Bluetooth 5.0 and Business: So, you think you've see the bigger picture?
The Bluetooth Special Interest Group (SIG) announced the release of Bluetooth 5.0 in late 2016. Then, in 2017, Bluetooth SIG announced that Bluetooth would start supporting mesh networking. Bluetooth will provide a new building block for building automation and industrial wireless sensor networks in the future. Meanwhile, its support for IoT market will also be made more secure. There are quite a few highlights in the impressive new standard. In particular, performance enhancement stands out and can be summarized with three numbers: 2, 4, and 8. Data transmission speed is 2 times faster, up from 1Mbps in Bluetooth 4.0 to 2Mbps in Bluetooth 5.0. Signal range is 4 times longer, extending up to 300 meters. Broadcast messaging capacity is 8x, up from 31 bytes to 255 bytes.
Evolution of technical standards often suggests an underlying business idea. So what are the business opportunities behind Bluetooth 5.0? Let's speculate.
Some believe that wireless audio is one of the key areas where Bluetooth 5.0 can really shine. Given that Bluetooth technology is currently mainstream in consumer wireless audio, Apple's AirPods being a demonstrative example, huge growth potential can indeed be expected of wireless audio. However, Bluetooth 5.0 makes no particular enhancements in audio signal compression, lag, or energy consumption. It is clear that such tasks will be included in the upcoming standard version, the launch date of which is expected to be 2018 at earliest. Hence, the wireless audio market is not a focal point for Bluetooth 5.0.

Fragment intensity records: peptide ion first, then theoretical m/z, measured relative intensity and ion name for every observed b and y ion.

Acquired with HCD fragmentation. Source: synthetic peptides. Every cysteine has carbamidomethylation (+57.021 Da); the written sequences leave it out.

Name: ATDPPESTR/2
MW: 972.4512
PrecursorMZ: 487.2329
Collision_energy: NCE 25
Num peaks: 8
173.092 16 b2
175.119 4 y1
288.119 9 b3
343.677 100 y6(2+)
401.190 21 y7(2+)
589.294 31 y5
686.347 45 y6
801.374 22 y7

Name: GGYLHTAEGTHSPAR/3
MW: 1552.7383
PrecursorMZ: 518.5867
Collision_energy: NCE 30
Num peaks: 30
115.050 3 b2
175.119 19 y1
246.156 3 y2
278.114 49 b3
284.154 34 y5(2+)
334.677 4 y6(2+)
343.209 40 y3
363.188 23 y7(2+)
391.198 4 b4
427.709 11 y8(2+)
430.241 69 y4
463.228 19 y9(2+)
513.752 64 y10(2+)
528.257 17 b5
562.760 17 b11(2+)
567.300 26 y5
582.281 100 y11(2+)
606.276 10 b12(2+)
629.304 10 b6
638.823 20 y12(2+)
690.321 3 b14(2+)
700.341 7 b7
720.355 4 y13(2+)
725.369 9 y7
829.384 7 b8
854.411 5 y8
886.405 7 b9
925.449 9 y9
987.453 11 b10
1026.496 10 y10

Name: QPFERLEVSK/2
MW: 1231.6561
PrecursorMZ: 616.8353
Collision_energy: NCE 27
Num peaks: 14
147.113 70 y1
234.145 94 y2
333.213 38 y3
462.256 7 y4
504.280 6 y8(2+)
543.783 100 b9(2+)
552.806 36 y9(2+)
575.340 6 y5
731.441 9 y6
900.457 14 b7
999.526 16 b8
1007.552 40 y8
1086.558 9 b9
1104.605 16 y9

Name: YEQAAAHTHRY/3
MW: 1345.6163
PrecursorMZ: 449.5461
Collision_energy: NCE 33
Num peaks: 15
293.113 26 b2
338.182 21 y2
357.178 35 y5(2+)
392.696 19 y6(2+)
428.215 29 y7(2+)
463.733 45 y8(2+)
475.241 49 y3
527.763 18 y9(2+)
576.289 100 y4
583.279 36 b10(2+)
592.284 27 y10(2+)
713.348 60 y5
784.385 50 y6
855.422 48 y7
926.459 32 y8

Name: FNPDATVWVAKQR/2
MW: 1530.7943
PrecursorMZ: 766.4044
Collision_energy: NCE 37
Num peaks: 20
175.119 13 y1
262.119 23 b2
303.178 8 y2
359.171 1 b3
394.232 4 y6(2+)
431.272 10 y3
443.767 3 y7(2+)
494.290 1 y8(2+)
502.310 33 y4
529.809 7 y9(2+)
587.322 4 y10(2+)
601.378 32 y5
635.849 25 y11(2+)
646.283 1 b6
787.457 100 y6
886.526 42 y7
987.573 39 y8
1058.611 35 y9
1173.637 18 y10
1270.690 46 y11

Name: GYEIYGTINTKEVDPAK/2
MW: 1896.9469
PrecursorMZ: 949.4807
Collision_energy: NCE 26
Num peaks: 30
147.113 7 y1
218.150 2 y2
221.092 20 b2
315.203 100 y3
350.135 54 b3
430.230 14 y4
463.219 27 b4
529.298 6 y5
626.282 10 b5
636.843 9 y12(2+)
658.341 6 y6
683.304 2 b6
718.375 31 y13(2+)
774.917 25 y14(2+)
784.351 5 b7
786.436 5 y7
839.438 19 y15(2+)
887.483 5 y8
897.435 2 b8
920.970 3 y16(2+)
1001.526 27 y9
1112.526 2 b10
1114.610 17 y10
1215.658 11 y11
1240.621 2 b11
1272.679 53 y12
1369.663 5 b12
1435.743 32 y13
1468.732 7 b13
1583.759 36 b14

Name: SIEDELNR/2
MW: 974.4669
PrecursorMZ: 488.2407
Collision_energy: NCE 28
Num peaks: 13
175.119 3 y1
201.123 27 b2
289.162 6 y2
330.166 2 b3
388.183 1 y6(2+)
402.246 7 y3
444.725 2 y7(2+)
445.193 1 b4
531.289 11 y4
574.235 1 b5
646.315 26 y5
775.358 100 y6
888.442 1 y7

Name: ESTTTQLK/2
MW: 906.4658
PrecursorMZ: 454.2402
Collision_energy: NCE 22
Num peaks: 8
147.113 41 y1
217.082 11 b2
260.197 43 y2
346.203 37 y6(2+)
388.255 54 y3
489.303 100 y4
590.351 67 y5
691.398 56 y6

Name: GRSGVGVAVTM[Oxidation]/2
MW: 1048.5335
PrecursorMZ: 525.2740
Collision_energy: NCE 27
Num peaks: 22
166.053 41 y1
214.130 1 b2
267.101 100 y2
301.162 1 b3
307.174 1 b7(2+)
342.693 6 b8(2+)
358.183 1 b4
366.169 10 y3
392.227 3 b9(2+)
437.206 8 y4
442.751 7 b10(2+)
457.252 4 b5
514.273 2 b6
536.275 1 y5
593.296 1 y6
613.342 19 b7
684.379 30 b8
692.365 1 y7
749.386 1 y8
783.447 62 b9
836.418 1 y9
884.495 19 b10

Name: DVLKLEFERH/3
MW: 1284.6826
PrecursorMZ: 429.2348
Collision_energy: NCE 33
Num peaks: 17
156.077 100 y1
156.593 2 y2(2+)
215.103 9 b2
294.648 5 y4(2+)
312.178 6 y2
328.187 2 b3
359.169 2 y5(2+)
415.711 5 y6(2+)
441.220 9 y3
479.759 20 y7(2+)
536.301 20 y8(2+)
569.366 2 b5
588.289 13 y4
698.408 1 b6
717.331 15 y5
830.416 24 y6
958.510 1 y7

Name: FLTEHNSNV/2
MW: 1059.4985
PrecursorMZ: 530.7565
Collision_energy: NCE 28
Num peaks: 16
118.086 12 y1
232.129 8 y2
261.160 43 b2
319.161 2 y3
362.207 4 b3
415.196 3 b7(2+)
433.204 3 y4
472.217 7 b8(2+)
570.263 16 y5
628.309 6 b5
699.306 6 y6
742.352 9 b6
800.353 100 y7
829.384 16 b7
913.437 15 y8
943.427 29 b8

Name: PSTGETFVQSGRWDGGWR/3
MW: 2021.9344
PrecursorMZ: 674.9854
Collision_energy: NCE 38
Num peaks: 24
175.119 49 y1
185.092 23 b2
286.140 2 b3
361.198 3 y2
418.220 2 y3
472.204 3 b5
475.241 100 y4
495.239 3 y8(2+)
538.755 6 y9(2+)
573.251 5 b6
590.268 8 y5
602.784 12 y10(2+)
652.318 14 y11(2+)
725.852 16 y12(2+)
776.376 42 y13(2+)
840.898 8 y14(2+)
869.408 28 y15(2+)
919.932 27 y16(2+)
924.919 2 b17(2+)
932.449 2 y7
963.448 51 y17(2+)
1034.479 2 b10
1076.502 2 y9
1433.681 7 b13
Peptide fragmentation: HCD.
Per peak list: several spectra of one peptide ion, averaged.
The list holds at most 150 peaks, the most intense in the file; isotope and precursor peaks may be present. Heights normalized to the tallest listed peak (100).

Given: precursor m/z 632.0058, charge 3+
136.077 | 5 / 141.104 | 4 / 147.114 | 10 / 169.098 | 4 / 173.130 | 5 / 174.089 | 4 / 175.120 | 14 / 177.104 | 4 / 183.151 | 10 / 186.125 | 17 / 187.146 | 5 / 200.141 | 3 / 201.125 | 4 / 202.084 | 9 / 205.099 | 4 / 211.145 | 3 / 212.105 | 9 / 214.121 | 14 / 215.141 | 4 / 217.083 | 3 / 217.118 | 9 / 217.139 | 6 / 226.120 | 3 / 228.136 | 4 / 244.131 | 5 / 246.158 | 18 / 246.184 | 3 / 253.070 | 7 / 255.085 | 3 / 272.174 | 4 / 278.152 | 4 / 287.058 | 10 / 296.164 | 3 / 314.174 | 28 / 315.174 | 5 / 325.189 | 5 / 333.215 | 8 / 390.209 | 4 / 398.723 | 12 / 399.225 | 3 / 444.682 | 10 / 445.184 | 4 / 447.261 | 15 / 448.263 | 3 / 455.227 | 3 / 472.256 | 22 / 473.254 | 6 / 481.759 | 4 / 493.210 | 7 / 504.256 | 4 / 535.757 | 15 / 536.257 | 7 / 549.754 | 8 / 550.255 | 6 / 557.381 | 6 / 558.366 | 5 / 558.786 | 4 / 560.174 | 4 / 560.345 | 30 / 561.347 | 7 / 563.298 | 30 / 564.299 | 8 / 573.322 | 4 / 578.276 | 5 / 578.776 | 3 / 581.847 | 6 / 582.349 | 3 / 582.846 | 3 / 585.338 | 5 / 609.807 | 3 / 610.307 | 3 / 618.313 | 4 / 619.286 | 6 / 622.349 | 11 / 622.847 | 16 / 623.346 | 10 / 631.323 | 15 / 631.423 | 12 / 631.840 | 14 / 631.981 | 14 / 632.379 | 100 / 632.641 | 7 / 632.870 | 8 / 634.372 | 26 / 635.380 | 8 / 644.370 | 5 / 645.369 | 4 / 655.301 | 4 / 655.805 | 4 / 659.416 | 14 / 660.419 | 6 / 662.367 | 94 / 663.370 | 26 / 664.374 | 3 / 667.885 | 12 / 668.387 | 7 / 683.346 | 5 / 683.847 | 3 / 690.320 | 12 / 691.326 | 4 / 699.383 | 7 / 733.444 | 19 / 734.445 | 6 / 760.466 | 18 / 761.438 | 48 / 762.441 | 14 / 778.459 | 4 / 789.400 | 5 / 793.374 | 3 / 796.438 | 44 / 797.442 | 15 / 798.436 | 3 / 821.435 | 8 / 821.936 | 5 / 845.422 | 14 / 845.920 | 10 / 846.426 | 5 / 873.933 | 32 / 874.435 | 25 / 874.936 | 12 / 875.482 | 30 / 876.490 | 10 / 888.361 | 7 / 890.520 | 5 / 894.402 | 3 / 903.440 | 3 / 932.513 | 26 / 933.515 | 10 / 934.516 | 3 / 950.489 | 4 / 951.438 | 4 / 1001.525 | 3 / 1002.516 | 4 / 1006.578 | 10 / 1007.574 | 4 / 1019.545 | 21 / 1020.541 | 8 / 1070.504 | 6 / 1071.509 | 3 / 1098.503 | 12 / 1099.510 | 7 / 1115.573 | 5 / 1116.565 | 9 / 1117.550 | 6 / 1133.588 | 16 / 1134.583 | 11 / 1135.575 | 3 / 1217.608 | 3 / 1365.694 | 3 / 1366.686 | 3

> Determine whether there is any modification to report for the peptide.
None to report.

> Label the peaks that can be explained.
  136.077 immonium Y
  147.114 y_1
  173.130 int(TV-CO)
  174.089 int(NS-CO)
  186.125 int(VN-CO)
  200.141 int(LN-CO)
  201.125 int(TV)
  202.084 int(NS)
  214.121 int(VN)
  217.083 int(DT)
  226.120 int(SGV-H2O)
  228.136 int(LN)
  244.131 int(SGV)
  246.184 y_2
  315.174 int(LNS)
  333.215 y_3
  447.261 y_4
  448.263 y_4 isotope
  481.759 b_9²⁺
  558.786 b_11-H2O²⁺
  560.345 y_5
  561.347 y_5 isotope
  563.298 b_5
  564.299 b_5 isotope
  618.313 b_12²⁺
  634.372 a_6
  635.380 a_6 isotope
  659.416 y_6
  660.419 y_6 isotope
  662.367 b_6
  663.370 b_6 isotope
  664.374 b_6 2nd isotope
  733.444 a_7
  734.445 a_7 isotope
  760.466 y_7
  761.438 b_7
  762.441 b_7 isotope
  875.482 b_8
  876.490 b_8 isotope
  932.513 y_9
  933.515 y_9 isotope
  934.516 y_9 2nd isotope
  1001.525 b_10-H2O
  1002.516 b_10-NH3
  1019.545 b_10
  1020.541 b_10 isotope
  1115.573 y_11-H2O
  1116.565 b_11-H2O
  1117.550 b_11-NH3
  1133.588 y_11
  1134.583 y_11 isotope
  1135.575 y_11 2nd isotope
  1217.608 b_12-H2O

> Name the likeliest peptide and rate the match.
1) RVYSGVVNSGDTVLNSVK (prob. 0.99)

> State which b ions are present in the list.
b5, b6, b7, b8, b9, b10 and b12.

Since Bluetooth 5.0 was unveiled, Samsung has been the mobile phone maker most eager to follow the technology. The company was first to incorporate Bluetooth 5.0 into its Galaxy S8. DJ Koh, head of Samsung's mobile business, also left much room for imagination in his explanation: Who said that the Galaxy S8 was just a phone? It will be a hub connected to other devices via Bluetooth technology. This interpretation happens to hit the bullseye with the real core market of Bluetooth 5.0: the Internet of Things.
Fig. 1 Samsung Galaxy S8 becomes the first Bluetooth 5.0-enabled smartphone
One of the major applications of Bluetooth 5.0-enhanced IoT is home IoT. While as a point-to-point connection based wireless technology Bluetooth did not originally excel in IoT, Bluetooth 4.0 rode into the battle on the back of BLE technology and tangled with WiFi, ZigBee, and other wireless standards. Now Bluetooth 5.0 offers improvements in both range and speed, which enable easier, faster control and management of IoT sensor nodes. The advantage will give Bluetooth an edge in the future, especially over ZigBee, a technology that also advertises on low energy consumption.
It is worth pointing out that Bluetooth 5.0 is optimized for stable connections to ensure coexistence with other wireless technologies on the crowded 2.4GHz band. For example, Bluetooth 5.0 avoids channels used by WiFi and adds slot availability masks to detect and automatically prevent interference with cellular networks.